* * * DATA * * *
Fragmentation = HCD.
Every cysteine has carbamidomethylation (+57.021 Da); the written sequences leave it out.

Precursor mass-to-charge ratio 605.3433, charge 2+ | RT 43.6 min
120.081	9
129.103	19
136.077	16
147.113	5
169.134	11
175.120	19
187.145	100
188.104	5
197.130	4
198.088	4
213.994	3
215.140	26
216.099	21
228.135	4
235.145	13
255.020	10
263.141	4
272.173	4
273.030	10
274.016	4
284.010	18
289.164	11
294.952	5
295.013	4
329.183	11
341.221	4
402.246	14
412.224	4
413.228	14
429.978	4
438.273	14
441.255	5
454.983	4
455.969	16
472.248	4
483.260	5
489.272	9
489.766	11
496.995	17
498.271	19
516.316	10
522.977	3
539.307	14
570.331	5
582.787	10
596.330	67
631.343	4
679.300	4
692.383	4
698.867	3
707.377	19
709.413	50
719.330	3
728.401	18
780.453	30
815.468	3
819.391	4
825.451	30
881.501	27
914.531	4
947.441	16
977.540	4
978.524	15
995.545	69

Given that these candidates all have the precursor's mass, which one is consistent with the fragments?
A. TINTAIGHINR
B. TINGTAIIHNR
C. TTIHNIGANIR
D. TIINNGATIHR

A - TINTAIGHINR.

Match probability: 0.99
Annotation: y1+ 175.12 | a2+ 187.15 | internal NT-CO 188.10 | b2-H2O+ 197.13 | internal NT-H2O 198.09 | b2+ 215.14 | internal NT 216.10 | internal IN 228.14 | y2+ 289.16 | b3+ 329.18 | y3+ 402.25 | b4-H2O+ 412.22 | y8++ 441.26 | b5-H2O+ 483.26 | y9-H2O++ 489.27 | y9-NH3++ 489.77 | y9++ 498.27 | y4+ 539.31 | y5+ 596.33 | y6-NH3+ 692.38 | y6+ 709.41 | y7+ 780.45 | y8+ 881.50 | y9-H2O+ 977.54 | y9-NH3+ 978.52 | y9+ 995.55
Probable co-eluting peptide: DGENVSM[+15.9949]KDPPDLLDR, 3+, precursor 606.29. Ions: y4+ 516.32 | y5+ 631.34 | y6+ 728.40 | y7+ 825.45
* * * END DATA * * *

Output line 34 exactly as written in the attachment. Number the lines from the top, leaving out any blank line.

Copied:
438.273	14